If you have never been camping in your boat, I would suggest loading your boat at home first. When I got my new boat I took it to the lake and loaded it up and paddled around for a while.It’s nice knowing excactly what fits where and how the boat handles load to the gills before you are actualy on the trip.It also means you are not the one holding everyone up at the put-in.
Freeze Water Bottles
That way when they melt you can drink the water and it will be nice and cold.
Hey there Tracy! I am not going with them. I am taking Mike my husband for the first time (on his part, you know) and we are staying the nite. I want to pack a sleeping bag, tent, pillows and Ice chests,( bye the way that idea for freezing water bottles for ice is great!)those are a must. Do I take a tandem and pack gear that way cause it wont fit at all on a single, at least I might be wrong. Thanks for writing me, I should of talked to you guys, duh!LOL Me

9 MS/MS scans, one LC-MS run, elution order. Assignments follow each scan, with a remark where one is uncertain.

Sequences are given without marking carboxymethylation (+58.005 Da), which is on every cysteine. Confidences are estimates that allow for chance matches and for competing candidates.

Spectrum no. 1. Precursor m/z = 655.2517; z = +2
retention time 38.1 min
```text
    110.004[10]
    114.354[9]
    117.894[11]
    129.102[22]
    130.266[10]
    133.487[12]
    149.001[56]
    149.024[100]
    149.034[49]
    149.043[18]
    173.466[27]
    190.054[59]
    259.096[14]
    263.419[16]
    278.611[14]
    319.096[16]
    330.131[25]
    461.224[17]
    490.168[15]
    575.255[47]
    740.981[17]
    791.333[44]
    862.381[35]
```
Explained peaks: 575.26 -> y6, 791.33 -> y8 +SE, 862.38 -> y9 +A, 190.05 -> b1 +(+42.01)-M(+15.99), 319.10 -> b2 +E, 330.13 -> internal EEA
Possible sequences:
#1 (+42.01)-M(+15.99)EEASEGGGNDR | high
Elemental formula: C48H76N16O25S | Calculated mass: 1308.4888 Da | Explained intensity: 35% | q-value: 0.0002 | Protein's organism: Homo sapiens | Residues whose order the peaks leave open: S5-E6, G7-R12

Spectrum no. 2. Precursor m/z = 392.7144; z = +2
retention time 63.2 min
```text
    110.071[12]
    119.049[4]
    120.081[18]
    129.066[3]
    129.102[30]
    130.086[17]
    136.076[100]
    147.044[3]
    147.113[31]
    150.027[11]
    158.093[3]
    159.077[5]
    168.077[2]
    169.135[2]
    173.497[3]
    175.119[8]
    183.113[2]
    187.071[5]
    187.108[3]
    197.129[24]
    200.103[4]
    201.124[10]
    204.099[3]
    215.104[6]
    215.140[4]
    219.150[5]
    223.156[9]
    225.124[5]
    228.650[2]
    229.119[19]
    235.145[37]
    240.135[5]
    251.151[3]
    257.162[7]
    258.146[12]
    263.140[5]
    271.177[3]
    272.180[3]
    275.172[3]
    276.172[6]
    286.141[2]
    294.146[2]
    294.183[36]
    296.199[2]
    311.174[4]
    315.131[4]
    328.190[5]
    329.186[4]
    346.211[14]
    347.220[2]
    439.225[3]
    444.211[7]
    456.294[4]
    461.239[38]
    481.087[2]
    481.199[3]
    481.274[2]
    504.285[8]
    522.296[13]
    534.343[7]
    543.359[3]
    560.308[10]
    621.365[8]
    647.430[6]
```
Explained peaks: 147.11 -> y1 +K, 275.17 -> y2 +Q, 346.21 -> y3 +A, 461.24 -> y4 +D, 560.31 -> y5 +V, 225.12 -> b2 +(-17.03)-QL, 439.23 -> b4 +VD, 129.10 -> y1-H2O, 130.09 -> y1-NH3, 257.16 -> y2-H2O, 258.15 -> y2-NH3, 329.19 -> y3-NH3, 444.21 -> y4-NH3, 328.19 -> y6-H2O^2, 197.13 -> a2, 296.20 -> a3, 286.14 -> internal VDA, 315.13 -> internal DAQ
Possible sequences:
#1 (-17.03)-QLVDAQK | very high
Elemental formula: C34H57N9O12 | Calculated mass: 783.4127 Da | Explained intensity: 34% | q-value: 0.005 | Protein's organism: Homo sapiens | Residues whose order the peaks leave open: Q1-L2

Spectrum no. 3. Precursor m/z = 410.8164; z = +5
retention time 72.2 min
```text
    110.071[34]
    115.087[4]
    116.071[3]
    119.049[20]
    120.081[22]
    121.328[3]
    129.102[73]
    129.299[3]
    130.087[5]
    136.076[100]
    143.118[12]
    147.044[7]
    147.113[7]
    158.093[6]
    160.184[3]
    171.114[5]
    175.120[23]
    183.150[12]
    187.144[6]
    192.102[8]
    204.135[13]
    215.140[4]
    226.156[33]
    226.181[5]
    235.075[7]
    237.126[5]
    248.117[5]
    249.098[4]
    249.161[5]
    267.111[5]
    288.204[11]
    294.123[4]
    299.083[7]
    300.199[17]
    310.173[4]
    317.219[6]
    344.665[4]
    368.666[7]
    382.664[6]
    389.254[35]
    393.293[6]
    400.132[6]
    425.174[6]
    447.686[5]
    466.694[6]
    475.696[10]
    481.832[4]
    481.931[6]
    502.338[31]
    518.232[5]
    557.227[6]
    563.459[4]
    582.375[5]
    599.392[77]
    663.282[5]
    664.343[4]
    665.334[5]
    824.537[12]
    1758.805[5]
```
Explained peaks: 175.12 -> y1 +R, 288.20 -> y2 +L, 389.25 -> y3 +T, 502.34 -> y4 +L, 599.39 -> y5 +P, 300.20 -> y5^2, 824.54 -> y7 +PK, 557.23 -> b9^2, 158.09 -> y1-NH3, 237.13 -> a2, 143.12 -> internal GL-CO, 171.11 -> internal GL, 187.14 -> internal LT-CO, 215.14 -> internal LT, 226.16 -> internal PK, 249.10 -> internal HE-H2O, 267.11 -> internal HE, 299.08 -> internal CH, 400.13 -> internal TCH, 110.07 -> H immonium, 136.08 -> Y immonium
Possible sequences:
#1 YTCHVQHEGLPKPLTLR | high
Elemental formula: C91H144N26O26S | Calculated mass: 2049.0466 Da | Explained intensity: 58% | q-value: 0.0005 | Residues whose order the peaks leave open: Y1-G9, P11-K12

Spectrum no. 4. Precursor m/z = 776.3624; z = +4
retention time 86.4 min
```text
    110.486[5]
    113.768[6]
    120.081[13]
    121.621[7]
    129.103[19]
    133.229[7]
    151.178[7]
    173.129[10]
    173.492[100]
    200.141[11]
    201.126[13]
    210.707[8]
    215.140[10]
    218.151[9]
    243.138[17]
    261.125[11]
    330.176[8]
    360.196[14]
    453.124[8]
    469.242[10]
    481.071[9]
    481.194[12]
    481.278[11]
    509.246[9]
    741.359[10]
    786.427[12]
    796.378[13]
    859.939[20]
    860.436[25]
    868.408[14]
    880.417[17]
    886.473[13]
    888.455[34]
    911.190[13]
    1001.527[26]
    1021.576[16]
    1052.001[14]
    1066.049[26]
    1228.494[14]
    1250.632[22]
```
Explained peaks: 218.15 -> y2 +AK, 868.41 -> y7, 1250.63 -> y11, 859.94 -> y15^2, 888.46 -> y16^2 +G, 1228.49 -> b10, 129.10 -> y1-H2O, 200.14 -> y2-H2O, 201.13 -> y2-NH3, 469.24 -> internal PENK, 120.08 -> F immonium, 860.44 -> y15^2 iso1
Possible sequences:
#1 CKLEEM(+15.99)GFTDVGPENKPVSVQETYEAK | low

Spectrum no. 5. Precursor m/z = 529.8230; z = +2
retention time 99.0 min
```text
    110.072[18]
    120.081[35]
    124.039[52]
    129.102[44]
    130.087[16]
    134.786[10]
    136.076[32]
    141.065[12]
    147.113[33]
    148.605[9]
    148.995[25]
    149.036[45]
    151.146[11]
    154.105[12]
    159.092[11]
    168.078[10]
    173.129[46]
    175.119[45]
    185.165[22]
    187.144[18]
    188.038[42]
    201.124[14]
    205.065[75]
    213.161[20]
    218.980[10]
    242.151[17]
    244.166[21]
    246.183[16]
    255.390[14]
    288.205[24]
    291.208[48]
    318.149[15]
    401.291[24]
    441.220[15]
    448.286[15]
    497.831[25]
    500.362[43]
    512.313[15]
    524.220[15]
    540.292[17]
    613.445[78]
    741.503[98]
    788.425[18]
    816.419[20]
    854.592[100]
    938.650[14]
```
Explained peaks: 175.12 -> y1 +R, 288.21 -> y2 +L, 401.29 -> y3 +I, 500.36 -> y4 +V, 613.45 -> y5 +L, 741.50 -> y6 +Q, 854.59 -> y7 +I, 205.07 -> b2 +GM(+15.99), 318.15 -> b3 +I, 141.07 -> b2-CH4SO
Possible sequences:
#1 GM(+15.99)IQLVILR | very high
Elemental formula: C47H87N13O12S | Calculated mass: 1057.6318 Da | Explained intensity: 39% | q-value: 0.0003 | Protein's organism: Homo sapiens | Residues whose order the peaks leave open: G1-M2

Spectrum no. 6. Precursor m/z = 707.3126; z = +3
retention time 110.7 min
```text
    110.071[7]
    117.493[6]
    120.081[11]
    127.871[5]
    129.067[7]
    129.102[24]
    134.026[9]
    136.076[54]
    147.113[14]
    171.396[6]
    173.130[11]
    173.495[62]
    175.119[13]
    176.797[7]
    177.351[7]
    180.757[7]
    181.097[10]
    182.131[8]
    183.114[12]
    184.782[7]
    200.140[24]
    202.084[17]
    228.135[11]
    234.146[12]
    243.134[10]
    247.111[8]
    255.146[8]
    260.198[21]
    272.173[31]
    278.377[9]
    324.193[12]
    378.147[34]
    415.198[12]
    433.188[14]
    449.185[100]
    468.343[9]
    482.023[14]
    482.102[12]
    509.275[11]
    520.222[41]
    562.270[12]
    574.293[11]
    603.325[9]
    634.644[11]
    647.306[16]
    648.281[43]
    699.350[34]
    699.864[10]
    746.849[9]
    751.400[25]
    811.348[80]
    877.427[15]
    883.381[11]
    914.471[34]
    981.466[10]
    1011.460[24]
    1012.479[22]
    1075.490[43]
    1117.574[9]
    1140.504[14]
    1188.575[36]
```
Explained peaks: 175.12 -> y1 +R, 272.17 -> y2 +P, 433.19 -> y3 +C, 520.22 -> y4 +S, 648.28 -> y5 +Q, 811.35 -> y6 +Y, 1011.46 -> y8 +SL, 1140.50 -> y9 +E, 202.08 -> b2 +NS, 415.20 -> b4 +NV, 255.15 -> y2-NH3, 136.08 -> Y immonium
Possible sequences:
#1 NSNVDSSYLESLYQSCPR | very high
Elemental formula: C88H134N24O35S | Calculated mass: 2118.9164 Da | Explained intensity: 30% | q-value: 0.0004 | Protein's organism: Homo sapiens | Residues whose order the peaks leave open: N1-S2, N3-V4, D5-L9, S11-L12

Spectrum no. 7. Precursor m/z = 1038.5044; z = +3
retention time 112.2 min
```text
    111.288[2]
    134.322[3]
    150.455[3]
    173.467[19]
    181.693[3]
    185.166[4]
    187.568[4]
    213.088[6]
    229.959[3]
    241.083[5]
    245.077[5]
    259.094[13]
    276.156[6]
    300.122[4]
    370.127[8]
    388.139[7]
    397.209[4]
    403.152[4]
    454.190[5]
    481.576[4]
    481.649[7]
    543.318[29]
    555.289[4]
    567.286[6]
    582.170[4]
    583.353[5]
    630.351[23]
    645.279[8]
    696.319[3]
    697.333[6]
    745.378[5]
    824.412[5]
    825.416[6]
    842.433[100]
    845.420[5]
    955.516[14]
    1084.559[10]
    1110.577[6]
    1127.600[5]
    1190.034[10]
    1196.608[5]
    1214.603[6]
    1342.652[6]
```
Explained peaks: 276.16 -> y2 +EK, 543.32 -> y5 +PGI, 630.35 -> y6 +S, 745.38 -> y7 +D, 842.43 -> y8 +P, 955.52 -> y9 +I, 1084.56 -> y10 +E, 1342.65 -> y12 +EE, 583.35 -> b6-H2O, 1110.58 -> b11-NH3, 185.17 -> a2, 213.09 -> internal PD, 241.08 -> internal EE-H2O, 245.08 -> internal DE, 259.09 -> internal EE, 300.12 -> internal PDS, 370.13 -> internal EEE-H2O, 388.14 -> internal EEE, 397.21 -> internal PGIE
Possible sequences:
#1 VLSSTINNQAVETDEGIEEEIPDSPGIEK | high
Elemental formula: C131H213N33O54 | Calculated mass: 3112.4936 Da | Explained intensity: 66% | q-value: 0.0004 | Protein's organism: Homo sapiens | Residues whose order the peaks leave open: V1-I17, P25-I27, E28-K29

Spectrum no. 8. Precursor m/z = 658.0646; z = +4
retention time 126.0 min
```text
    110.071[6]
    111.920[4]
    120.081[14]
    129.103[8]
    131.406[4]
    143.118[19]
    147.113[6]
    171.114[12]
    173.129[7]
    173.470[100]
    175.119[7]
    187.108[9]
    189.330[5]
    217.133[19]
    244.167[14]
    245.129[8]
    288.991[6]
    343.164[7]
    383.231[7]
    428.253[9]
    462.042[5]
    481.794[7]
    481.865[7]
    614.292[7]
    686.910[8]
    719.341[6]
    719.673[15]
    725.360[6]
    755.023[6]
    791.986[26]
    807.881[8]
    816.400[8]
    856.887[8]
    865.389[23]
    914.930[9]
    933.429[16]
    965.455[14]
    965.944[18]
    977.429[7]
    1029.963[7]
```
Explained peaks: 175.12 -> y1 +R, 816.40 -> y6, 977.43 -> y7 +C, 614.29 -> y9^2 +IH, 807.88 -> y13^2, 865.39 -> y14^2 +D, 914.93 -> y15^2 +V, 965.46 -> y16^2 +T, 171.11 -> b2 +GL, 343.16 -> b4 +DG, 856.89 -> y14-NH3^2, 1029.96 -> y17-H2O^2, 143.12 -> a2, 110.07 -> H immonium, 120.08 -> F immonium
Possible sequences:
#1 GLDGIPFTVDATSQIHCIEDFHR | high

SOT camping article
This article has pretty good info on camping out of an SOT.
That article was the bomb. Nice magazine. Perfect, thank you!
If you’ve never tried to pack a kayak before, try it at home first. You’ll be surprised with what will and will not fit. My M.O. is more along the lines of what Celia does for a trip, but everyone has different priorities. Trying it before you start the trip will be the best way of knowing for sure.
and very timely for the spring and summer season!
Thank you for all the advise, folks! See you on the water.
Minimize, minimize, minimize
Definitely no tag along boat. If you can’t fit it in or on you boat, don’t take it.
Ditch the chairs, get a chair conversion kit for your thermarest, or just lean it up against a log or something.
Even on a one-nighter, you can eat pretty well with nonperishable items, so shouldn’t need an icechest. That water should be cold enough to cool down any drinks or anything, just hang it in a mesh bag.
If you REALLY want to bring perishable items, don’t bring an icechest, use a softsided cooler.
This would be my basic list for a trip like that:
Small, light, compact tent
Marine toilet paper
First Aid Kit
A couple of pair river shorts
Pants for night
A flask of something nice
Collapsible fishing rod
Little tackle box
Great site by one of our frequent posters (Bryan).